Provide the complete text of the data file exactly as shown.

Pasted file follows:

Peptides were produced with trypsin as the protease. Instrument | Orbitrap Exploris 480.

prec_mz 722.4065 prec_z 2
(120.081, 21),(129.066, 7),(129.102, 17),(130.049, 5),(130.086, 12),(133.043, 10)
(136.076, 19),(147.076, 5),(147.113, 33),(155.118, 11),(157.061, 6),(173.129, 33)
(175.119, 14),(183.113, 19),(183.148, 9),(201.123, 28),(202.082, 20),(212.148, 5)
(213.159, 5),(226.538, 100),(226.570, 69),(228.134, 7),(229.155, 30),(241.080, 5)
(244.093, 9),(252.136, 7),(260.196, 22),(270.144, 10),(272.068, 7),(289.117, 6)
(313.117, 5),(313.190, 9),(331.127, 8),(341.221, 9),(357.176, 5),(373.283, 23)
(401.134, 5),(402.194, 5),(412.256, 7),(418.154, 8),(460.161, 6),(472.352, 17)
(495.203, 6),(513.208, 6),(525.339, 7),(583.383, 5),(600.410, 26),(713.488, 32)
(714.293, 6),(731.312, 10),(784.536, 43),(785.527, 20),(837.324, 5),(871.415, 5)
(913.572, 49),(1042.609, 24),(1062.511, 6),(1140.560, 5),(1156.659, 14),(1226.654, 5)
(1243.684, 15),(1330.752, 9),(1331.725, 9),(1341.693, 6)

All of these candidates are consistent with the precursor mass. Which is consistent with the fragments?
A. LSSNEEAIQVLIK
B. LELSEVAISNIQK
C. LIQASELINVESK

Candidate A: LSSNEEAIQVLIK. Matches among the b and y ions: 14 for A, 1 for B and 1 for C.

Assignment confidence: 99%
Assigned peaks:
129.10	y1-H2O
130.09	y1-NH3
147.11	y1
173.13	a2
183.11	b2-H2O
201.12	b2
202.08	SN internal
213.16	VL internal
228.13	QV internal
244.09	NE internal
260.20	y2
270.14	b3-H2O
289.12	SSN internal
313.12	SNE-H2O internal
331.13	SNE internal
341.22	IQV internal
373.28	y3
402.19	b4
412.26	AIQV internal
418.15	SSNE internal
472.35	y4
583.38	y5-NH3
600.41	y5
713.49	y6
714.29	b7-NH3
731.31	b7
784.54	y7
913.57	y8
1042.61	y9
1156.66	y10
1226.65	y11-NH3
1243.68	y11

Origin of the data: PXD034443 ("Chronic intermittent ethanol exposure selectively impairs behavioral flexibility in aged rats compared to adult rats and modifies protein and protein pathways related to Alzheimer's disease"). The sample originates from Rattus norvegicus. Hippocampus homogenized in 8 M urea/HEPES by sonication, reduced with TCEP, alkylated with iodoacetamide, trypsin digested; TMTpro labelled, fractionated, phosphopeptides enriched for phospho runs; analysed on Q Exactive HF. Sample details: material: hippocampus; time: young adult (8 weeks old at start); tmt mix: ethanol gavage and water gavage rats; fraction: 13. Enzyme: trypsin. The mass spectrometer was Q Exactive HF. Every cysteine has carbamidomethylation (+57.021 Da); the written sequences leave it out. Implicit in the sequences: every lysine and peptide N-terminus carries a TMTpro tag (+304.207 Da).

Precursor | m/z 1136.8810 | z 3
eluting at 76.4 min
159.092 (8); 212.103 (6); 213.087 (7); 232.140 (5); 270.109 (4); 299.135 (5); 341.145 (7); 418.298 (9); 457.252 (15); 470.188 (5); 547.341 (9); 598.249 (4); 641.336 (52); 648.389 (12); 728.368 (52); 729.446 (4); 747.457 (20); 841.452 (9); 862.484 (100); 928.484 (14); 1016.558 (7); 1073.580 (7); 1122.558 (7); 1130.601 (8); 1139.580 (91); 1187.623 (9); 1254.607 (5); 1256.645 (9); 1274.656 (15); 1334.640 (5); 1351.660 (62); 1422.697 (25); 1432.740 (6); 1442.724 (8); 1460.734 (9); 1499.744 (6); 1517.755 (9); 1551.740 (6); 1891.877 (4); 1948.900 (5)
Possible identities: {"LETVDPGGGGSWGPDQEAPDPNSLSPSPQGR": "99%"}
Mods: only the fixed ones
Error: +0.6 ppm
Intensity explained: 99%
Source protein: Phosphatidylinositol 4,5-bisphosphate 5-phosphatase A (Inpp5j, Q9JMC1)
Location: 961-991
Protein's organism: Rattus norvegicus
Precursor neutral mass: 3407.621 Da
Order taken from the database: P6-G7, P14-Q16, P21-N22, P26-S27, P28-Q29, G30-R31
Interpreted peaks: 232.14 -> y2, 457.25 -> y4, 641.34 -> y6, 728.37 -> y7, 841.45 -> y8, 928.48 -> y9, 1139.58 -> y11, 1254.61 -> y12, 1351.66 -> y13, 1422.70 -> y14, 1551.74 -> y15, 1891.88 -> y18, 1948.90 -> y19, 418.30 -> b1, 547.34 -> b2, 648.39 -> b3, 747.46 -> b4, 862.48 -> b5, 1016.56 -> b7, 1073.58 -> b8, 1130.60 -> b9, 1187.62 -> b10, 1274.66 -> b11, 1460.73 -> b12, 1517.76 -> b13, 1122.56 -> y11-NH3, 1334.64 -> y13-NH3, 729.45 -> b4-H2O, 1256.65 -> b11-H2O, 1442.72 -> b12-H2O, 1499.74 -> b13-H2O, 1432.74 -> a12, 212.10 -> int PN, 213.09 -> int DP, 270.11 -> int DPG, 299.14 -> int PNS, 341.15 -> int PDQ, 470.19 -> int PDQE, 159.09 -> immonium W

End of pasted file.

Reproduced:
Peptides were produced with trypsin as the protease. Instrument | Orbitrap Exploris 480.

prec_mz 722.4065 prec_z 2
(120.081, 21),(129.066, 7),(129.102, 17),(130.049, 5),(130.086, 12),(133.043, 10)
(136.076, 19),(147.076, 5),(147.113, 33),(155.118, 11),(157.061, 6),(173.129, 33)
(175.119, 14),(183.113, 19),(183.148, 9),(201.123, 28),(202.082, 20),(212.148, 5)
(213.159, 5),(226.538, 100),(226.570, 69),(228.134, 7),(229.155, 30),(241.080, 5)
(244.093, 9),(252.136, 7),(260.196, 22),(270.144, 10),(272.068, 7),(289.117, 6)
(313.117, 5),(313.190, 9),(331.127, 8),(341.221, 9),(357.176, 5),(373.283, 23)
(401.134, 5),(402.194, 5),(412.256, 7),(418.154, 8),(460.161, 6),(472.352, 17)
(495.203, 6),(513.208, 6),(525.339, 7),(583.383, 5),(600.410, 26),(713.488, 32)
(714.293, 6),(731.312, 10),(784.536, 43),(785.527, 20),(837.324, 5),(871.415, 5)
(913.572, 49),(1042.609, 24),(1062.511, 6),(1140.560, 5),(1156.659, 14),(1226.654, 5)
(1243.684, 15),(1330.752, 9),(1331.725, 9),(1341.693, 6)

All of these candidates are consistent with the precursor mass. Which is consistent with the fragments?
A. LSSNEEAIQVLIK
B. LELSEVAISNIQK
C. LIQASELINVESK

Candidate A: LSSNEEAIQVLIK. Matches among the b and y ions: 14 for A, 1 for B and 1 for C.

Assignment confidence: 99%
Assigned peaks:
129.10	y1-H2O
130.09	y1-NH3
147.11	y1
173.13	a2
183.11	b2-H2O
201.12	b2
202.08	SN internal
213.16	VL internal
228.13	QV internal
244.09	NE internal
260.20	y2
270.14	b3-H2O
289.12	SSN internal
313.12	SNE-H2O internal
331.13	SNE internal
341.22	IQV internal
373.28	y3
402.19	b4
412.26	AIQV internal
418.15	SSNE internal
472.35	y4
583.38	y5-NH3
600.41	y5
713.49	y6
714.29	b7-NH3
731.31	b7
784.54	y7
913.57	y8
1042.61	y9
1156.66	y10
1226.65	y11-NH3
1243.68	y11

Origin of the data: PXD034443 ("Chronic intermittent ethanol exposure selectively impairs behavioral flexibility in aged rats compared to adult rats and modifies protein and protein pathways related to Alzheimer's disease"). The sample originates from Rattus norvegicus. Hippocampus homogenized in 8 M urea/HEPES by sonication, reduced with TCEP, alkylated with iodoacetamide, trypsin digested; TMTpro labelled, fractionated, phosphopeptides enriched for phospho runs; analysed on Q Exactive HF. Sample details: material: hippocampus; time: young adult (8 weeks old at start); tmt mix: ethanol gavage and water gavage rats; fraction: 13. Enzyme: trypsin. The mass spectrometer was Q Exactive HF. Every cysteine has carbamidomethylation (+57.021 Da); the written sequences leave it out. Implicit in the sequences: every lysine and peptide N-terminus carries a TMTpro tag (+304.207 Da).

Precursor | m/z 1136.8810 | z 3
eluting at 76.4 min
159.092 (8); 212.103 (6); 213.087 (7); 232.140 (5); 270.109 (4); 299.135 (5); 341.145 (7); 418.298 (9); 457.252 (15); 470.188 (5); 547.341 (9); 598.249 (4); 641.336 (52); 648.389 (12); 728.368 (52); 729.446 (4); 747.457 (20); 841.452 (9); 862.484 (100); 928.484 (14); 1016.558 (7); 1073.580 (7); 1122.558 (7); 1130.601 (8); 1139.580 (91); 1187.623 (9); 1254.607 (5); 1256.645 (9); 1274.656 (15); 1334.640 (5); 1351.660 (62); 1422.697 (25); 1432.740 (6); 1442.724 (8); 1460.734 (9); 1499.744 (6); 1517.755 (9); 1551.740 (6); 1891.877 (4); 1948.900 (5)
Possible identities: {"LETVDPGGGGSWGPDQEAPDPNSLSPSPQGR": "99%"}
Mods: only the fixed ones
Error: +0.6 ppm
Intensity explained: 99%
Source protein: Phosphatidylinositol 4,5-bisphosphate 5-phosphatase A (Inpp5j, Q9JMC1)
Location: 961-991
Protein's organism: Rattus norvegicus
Precursor neutral mass: 3407.621 Da
Order taken from the database: P6-G7, P14-Q16, P21-N22, P26-S27, P28-Q29, G30-R31
Interpreted peaks: 232.14 -> y2, 457.25 -> y4, 641.34 -> y6, 728.37 -> y7, 841.45 -> y8, 928.48 -> y9, 1139.58 -> y11, 1254.61 -> y12, 1351.66 -> y13, 1422.70 -> y14, 1551.74 -> y15, 1891.88 -> y18, 1948.90 -> y19, 418.30 -> b1, 547.34 -> b2, 648.39 -> b3, 747.46 -> b4, 862.48 -> b5, 1016.56 -> b7, 1073.58 -> b8, 1130.60 -> b9, 1187.62 -> b10, 1274.66 -> b11, 1460.73 -> b12, 1517.76 -> b13, 1122.56 -> y11-NH3, 1334.64 -> y13-NH3, 729.45 -> b4-H2O, 1256.65 -> b11-H2O, 1442.72 -> b12-H2O, 1499.74 -> b13-H2O, 1432.74 -> a12, 212.10 -> int PN, 213.09 -> int DP, 270.11 -> int DPG, 299.14 -> int PNS, 341.15 -> int PDQ, 470.19 -> int PDQE, 159.09 -> immonium W